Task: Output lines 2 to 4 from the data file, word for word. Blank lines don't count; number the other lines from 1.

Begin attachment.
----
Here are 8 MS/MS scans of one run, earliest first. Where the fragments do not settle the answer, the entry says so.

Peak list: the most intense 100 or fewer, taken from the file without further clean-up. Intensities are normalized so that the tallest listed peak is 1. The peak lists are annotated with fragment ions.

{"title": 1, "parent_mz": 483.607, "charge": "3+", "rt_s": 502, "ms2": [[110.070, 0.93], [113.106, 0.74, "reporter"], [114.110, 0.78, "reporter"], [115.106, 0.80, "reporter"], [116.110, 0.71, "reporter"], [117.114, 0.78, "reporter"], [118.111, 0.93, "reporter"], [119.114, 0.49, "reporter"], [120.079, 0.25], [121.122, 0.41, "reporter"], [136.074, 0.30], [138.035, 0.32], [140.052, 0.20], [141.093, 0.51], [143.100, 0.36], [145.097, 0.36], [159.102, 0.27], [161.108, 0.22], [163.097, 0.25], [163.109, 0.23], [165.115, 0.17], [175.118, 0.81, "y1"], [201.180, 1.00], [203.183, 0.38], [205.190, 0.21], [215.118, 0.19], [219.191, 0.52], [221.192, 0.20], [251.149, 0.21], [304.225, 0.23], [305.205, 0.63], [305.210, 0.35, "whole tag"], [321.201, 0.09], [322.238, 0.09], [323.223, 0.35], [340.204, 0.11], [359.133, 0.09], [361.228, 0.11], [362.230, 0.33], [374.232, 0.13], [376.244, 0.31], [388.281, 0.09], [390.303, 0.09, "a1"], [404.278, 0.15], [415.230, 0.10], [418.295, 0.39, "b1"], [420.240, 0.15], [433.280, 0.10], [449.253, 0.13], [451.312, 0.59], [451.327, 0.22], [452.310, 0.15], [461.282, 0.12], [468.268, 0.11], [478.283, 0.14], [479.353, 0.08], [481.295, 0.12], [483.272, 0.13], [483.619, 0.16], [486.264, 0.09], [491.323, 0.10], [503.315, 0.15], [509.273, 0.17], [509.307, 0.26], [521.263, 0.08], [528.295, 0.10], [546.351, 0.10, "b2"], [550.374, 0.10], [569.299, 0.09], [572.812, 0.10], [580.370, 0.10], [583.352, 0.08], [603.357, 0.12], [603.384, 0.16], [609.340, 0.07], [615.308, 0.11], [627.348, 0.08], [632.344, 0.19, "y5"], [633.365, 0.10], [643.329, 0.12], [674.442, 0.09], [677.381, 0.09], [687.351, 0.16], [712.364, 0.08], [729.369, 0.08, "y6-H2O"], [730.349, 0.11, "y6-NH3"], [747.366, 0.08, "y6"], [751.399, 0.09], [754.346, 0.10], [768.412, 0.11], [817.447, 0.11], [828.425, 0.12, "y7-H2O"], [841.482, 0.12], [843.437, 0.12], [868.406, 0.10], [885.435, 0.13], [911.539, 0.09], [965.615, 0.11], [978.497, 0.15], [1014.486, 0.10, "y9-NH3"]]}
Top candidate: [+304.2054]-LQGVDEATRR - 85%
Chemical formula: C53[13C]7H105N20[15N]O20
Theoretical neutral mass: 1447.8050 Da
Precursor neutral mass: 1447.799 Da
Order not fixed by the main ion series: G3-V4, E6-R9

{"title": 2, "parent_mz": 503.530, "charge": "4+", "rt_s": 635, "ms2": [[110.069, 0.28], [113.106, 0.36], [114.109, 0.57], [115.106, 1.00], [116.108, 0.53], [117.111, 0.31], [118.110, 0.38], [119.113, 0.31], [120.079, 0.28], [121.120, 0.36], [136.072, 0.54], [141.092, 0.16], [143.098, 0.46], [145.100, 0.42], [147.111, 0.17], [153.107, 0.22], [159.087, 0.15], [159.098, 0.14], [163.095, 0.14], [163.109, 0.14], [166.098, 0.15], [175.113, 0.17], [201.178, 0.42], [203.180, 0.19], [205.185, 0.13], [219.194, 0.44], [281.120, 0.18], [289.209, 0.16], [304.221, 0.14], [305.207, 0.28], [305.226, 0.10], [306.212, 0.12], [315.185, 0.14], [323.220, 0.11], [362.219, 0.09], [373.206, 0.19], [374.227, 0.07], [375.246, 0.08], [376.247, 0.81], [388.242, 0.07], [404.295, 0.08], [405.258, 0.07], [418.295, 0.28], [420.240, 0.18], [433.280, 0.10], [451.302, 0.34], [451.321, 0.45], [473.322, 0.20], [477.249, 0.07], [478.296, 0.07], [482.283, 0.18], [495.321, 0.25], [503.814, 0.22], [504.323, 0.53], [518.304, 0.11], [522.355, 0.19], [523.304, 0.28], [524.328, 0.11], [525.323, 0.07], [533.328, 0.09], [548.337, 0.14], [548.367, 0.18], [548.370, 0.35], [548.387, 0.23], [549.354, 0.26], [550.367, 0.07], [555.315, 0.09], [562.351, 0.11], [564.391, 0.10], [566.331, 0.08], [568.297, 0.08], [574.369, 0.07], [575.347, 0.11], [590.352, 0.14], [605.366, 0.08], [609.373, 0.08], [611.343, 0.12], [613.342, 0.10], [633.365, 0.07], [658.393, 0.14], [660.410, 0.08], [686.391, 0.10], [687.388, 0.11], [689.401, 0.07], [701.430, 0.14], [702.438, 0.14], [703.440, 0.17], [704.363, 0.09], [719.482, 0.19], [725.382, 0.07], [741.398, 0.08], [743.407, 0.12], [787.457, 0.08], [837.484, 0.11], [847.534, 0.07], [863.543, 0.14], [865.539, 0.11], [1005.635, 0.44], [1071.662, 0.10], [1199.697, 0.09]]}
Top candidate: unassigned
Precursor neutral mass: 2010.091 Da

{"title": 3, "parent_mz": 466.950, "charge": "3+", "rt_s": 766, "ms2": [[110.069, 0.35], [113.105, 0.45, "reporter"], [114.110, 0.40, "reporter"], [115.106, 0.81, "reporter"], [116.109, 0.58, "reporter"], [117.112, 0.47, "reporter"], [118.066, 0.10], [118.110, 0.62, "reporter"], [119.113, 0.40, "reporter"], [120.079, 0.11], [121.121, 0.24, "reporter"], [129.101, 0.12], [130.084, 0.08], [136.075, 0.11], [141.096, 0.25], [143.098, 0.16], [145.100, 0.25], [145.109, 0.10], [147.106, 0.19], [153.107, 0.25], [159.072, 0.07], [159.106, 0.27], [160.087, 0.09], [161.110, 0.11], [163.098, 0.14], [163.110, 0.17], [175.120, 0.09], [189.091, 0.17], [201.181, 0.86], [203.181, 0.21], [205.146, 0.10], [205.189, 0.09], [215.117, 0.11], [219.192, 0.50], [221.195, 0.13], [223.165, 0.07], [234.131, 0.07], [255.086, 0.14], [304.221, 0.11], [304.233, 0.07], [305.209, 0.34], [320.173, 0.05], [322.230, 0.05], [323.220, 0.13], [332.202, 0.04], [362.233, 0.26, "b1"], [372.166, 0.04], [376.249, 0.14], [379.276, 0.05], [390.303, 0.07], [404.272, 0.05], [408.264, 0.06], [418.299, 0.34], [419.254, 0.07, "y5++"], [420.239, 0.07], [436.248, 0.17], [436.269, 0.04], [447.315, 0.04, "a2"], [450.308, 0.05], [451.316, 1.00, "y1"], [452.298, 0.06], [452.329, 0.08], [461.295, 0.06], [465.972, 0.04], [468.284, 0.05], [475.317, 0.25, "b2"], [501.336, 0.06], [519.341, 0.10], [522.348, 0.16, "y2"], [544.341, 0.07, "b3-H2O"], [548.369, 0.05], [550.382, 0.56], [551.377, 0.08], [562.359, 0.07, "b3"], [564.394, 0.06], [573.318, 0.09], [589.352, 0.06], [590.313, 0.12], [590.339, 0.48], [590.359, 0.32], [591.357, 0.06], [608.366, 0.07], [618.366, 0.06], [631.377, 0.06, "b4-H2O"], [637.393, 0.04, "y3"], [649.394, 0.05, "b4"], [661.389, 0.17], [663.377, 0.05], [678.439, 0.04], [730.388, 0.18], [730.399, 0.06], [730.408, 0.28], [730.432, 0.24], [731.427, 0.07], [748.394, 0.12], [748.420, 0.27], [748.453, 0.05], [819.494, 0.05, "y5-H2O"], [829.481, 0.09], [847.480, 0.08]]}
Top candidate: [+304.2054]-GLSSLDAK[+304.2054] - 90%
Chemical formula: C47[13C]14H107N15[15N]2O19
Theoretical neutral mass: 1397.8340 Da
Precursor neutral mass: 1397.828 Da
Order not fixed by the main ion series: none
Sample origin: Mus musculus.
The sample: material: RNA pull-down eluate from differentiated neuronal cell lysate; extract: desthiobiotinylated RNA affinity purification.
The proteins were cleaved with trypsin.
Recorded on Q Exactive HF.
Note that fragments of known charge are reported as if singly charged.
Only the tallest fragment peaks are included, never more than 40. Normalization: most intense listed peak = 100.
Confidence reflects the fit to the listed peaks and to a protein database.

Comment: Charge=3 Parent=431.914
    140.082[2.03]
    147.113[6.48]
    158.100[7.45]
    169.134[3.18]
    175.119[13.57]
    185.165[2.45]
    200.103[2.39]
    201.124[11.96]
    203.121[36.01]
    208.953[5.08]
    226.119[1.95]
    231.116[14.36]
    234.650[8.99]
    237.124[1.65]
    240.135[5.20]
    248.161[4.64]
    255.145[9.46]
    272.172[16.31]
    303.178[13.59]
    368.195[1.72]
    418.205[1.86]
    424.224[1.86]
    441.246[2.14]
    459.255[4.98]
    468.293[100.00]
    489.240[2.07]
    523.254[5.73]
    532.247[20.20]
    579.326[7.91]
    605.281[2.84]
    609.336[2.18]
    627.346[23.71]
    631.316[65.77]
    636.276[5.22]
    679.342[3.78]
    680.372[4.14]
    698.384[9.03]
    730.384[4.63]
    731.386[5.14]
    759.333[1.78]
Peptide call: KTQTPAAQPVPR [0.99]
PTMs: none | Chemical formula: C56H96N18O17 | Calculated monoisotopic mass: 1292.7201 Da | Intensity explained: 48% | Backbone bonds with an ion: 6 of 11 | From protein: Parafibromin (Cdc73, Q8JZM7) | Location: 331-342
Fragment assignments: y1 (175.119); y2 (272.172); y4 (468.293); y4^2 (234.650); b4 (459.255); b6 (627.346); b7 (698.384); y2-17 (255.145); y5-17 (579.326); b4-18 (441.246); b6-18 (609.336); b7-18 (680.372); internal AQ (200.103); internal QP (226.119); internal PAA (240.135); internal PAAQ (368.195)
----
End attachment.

Peak list: the most intense 100 or fewer, taken from the file without further clean-up. Intensities are normalized so that the tallest listed peak is 1. The peak lists are annotated with fragment ions.

{"title": 1, "parent_mz": 483.607, "charge": "3+", "rt_s": 502, "ms2": [[110.070, 0.93], [113.106, 0.74, "reporter"], [114.110, 0.78, "reporter"], [115.106, 0.80, "reporter"], [116.110, 0.71, "reporter"], [117.114, 0.78, "reporter"], [118.111, 0.93, "reporter"], [119.114, 0.49, "reporter"], [120.079, 0.25], [121.122, 0.41, "reporter"], [136.074, 0.30], [138.035, 0.32], [140.052, 0.20], [141.093, 0.51], [143.100, 0.36], [145.097, 0.36], [159.102, 0.27], [161.108, 0.22], [163.097, 0.25], [163.109, 0.23], [165.115, 0.17], [175.118, 0.81, "y1"], [201.180, 1.00], [203.183, 0.38], [205.190, 0.21], [215.118, 0.19], [219.191, 0.52], [221.192, 0.20], [251.149, 0.21], [304.225, 0.23], [305.205, 0.63], [305.210, 0.35, "whole tag"], [321.201, 0.09], [322.238, 0.09], [323.223, 0.35], [340.204, 0.11], [359.133, 0.09], [361.228, 0.11], [362.230, 0.33], [374.232, 0.13], [376.244, 0.31], [388.281, 0.09], [390.303, 0.09, "a1"], [404.278, 0.15], [415.230, 0.10], [418.295, 0.39, "b1"], [420.240, 0.15], [433.280, 0.10], [449.253, 0.13], [451.312, 0.59], [451.327, 0.22], [452.310, 0.15], [461.282, 0.12], [468.268, 0.11], [478.283, 0.14], [479.353, 0.08], [481.295, 0.12], [483.272, 0.13], [483.619, 0.16], [486.264, 0.09], [491.323, 0.10], [503.315, 0.15], [509.273, 0.17], [509.307, 0.26], [521.263, 0.08], [528.295, 0.10], [546.351, 0.10, "b2"], [550.374, 0.10], [569.299, 0.09], [572.812, 0.10], [580.370, 0.10], [583.352, 0.08], [603.357, 0.12], [603.384, 0.16], [609.340, 0.07], [615.308, 0.11], [627.348, 0.08], [632.344, 0.19, "y5"], [633.365, 0.10], [643.329, 0.12], [674.442, 0.09], [677.381, 0.09], [687.351, 0.16], [712.364, 0.08], [729.369, 0.08, "y6-H2O"], [730.349, 0.11, "y6-NH3"], [747.366, 0.08, "y6"], [751.399, 0.09], [754.346, 0.10], [768.412, 0.11], [817.447, 0.11], [828.425, 0.12, "y7-H2O"], [841.482, 0.12], [843.437, 0.12], [868.406, 0.10], [885.435, 0.13], [911.539, 0.09], [965.615, 0.11], [978.497, 0.15], [1014.486, 0.10, "y9-NH3"]]}
Top candidate: [+304.2054]-LQGVDEATRR - 85%